FIGHT of the MILLENNIUM: Champion Euthymos vs. Theagenes (480 BCE)
Boxing in the time of Christ!
(An excerpt chapter from the book, Boxing In The Time Of Christ, $5.99 at amazon.com.)
Xenophanes, from the modern Menderes, Izmir, Turkey (circa 500 BCE): “If one owns a victory by the swiftness of foot, or in the pentathlon, where the grove of Zeus lies by Pisas’ stream at Olympia, or as a wrestler, or in painful boxing, or in that severe contest called the pankration, he would be more glorious in the eyes of the citizens than others. (The Olympia champion) would win a front seat at assemblies, and would be entertained by the city at the public table and he would receive a gift which would be a keepsake for him. If he won by means of horses he would get all these things although he did not deserve them, for our wisdom is better than the strength of men or horses. This (false glorification) is indeed of very wrong custom. Nor is it correct to prefer physical strength over excellent wisdom. For if there should be a man in the city good at boxing, or in the pentathlon, or in wrestling, or in swiftness of foot the city would not on that basis be better governed. Small gain would it be in any city when a citizen conquers at the sporting games on the banks of the Pisas, for this does not fill with wealth its secret chambers.”
Euthymos was born circa 505 BCE in modern Locri of the Provincia di Reggio Calabrio, Italy. Pausanius mentioned that Euthymos might have been the son of Astycles, although adds: “Local legend, however, makes him the son, not of this man, but of the river Caecinus, which divides Locris from the land of Rhegium and produces the land of grasshoppers.” If those are my choices, that either Euthymos was the son of Astycles or a river – of course, I choose the former. It is likely that Euthymos was from a wealthier family and from youth was realized to have size, strength, shoulders and longer arms that would be ideal for boxing.
Meanwhile, there was a confused 50 year-old former politician from the modern Shandong province of China named Confucius. Only a decade earlier he had been a know-it-all academic scholar with a love of cataloguing historical music. He was a well-organized man which was a trait that he carried his entire life, but perhaps a bit scandalous in youth. There was some sort of illicit affair with a woman but the details are unclear. Confucius changed from a conceited person who had all the answers into someone claiming naivety and only asked questions.
The Master Speaks
“I used to spend
And whole nights
In order to meditate
But I have made no progress –
Study, I found, was better.”
Theagenes was born circa 500 BCE on the Greek island of Thasos. He received early public attention as a juvenile delinquent. Most boxing champions were products of wealthier families who hired trainers. It was hinted by Pausanius that perhaps Theagenes was a bastard child – which is not proof – but fathers abandoned impregnated women thousands of years ago as they do today. There is no way of knowing what internal forces motivated the behavior of Theagenes to make him such an angry boy – and later an angry man. Pausanius: “The Thasians say that Timosphenes was not the father of Theagenes, but a priest of the Thasian Herakles, a phantom of whom in the likeness of Timosphenes had intercourse with the mother of Theagenes.” A pattern of Theagenes which made him unusual was a personal quest that was almost messianic that he would be viewed after Achilles as the world’s greatest athlete in history, along with utter disregard or concern that people like him personally.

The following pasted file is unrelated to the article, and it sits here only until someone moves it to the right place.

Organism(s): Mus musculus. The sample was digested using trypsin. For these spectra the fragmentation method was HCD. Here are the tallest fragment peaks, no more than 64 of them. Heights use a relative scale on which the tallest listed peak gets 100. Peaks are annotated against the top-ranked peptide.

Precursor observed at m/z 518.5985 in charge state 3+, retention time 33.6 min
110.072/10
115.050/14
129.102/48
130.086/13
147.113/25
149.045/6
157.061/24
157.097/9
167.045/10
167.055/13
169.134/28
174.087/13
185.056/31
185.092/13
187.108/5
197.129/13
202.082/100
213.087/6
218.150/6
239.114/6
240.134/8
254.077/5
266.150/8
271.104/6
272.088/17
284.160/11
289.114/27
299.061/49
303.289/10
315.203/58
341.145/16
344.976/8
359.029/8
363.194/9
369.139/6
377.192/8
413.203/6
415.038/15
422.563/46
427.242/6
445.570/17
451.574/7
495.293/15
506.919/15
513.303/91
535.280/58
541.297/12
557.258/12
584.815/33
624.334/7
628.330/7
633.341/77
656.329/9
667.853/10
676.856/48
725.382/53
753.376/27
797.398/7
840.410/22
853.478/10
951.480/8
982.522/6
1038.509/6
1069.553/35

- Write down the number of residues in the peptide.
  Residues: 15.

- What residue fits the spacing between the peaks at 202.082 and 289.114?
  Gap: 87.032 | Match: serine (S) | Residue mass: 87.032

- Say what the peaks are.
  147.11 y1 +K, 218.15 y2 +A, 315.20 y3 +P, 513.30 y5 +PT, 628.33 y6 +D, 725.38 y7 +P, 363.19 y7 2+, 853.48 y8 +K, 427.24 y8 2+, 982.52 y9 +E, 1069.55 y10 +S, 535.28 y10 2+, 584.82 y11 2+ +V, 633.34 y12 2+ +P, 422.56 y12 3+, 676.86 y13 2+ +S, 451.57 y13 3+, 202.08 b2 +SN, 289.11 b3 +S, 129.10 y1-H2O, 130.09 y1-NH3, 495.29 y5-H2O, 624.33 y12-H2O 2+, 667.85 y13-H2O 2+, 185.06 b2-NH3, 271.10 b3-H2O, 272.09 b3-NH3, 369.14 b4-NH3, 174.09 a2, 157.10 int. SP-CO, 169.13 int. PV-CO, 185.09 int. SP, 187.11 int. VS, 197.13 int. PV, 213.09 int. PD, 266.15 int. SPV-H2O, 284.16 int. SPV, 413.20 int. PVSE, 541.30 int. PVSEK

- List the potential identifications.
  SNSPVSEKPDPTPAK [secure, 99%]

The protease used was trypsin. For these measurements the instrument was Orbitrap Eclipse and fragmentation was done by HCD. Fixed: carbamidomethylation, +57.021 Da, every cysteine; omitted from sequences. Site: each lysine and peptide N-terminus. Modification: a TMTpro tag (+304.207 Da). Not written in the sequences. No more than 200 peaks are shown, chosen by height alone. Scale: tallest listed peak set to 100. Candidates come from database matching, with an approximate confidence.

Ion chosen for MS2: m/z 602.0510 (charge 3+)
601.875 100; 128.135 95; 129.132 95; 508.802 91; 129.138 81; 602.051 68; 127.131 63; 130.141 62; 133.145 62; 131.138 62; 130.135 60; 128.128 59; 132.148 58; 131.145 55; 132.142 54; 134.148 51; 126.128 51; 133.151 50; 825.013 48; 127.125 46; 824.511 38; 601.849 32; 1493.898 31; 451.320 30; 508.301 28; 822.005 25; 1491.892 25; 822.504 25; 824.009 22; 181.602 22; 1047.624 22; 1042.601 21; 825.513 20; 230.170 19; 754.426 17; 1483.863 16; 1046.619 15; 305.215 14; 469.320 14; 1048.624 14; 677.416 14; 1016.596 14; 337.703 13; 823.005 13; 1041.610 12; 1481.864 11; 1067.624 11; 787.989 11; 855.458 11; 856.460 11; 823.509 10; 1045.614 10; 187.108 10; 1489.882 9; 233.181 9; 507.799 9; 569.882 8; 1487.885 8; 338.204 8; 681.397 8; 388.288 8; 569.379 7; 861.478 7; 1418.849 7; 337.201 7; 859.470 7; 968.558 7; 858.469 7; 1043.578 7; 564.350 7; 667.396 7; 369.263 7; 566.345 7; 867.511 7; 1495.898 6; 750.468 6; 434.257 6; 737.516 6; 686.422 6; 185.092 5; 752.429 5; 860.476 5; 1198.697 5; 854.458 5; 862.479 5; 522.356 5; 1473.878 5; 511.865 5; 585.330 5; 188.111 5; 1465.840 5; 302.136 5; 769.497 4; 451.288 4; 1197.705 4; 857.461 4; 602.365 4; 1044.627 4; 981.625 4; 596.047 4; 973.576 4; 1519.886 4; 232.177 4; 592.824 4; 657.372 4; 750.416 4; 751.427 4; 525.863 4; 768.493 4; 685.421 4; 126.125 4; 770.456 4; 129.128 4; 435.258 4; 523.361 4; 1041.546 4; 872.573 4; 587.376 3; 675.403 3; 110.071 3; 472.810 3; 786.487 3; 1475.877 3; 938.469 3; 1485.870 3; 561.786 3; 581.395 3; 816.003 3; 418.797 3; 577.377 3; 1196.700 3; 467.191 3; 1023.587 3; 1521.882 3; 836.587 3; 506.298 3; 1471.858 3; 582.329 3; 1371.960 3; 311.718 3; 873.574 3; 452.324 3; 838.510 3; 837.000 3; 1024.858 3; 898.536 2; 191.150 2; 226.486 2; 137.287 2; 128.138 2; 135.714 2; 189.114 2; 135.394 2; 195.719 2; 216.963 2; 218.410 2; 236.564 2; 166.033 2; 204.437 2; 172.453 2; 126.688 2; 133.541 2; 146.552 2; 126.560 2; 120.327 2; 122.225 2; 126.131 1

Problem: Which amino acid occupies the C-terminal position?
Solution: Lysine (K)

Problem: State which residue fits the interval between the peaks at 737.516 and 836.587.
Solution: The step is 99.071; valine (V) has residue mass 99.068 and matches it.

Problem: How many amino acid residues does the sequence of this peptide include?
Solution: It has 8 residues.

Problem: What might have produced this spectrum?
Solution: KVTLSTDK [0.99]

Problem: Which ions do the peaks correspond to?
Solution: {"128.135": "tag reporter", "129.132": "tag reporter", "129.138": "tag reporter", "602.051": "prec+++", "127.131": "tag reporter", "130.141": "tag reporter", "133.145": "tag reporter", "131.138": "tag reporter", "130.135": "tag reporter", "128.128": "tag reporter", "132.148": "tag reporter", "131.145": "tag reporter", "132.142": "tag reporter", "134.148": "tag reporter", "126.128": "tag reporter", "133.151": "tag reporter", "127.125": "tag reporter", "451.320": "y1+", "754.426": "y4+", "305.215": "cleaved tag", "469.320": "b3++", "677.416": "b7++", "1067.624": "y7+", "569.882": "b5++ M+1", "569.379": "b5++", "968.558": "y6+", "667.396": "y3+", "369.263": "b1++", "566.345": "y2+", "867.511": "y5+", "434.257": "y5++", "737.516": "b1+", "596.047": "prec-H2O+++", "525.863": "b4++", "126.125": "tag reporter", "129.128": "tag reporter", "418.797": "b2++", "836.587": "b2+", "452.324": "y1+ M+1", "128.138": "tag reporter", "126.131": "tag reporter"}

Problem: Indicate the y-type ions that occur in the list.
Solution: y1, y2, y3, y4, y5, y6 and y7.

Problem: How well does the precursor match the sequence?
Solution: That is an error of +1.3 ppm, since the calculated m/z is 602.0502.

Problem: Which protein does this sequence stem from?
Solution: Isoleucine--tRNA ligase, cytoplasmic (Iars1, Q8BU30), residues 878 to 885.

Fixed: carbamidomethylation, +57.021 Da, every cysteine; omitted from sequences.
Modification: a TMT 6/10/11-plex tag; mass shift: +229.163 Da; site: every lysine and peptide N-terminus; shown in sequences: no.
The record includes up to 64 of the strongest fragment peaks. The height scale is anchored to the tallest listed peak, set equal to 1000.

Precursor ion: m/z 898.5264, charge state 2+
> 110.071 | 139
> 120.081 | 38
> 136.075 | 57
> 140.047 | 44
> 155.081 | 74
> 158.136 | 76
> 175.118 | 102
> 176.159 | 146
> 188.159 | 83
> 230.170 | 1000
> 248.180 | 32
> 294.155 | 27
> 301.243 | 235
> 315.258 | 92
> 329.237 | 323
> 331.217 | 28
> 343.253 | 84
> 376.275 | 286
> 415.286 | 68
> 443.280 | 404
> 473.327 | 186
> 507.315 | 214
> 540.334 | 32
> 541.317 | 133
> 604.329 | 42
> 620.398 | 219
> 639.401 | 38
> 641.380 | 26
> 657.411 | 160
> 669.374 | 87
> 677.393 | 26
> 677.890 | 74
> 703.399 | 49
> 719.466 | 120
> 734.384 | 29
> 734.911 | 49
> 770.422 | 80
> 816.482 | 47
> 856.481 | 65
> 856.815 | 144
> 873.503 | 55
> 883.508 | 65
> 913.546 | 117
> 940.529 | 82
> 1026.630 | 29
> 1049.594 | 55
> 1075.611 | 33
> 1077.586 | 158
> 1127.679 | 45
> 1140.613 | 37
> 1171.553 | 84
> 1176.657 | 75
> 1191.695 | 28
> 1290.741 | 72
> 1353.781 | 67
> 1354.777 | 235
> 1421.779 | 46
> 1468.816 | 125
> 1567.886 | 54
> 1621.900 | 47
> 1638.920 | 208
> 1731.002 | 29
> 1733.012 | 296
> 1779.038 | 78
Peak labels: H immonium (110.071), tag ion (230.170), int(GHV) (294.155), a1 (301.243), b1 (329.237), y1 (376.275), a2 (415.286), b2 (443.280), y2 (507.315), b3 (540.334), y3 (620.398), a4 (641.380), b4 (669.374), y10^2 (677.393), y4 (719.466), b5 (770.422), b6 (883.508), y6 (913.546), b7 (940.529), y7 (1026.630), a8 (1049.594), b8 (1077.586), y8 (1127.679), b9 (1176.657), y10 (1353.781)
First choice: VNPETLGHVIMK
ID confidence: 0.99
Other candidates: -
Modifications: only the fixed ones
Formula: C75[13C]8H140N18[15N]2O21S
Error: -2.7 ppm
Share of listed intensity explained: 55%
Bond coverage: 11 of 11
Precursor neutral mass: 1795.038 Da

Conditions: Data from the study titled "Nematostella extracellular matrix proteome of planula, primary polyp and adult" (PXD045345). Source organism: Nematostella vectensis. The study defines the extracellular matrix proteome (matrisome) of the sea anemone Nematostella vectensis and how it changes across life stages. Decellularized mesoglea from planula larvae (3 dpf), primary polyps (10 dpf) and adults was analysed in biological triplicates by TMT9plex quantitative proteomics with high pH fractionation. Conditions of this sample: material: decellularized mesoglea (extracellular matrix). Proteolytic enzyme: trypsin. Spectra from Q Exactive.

At the age of nine, an oversized Theagenes openly defied society’s rules by stealing a bronze statue or item that he admired from a market and placed it on his shoulders for home. There are hints that whatever he stole was enormous for even an adult to carry – and this was a mere child. Pausanius: “The citizens were enraged at what he had done, but one of them, a respected man of advanced years, bade them not to kill the lad.” Apparently, the man spoke with Theagenes and convinced him to return the stolen item – likely with an apology. There is no suggestion of a father or mother speaking to the nine-year-old, but this stranger instead which calls into question whether the future celebrity athlete was from a traditional sporting well-to-do family unit.
Meanwhile, a 60+ years-old, formerly wealthy Indian prince named Siddhartha Gautama had abandoned his princess wife, Yasodhara, and child due to depression over inner-angst isolation for a vow of poverty and self-awareness. Sitting under a banyan tree with favorite milk-rice meal he battled his inner-demon, Mara, to become an idealized soul. Siddhartha not only wanted to advocate lack of ego or addiction to materialism, but actually be that person. Successful in his quest, he was reduced to begging for food so that he could understand humbleness. His father, King Suddhodana, was aghast and allowed his son and followers into the palace for a feast. Siddhartha’s movement was spreading with its theme: “Dukkha can be avoided and Nirvana achieved – via meditative self-awareness.” Siddhartha was re-named the Buddha; he who has realized the truth.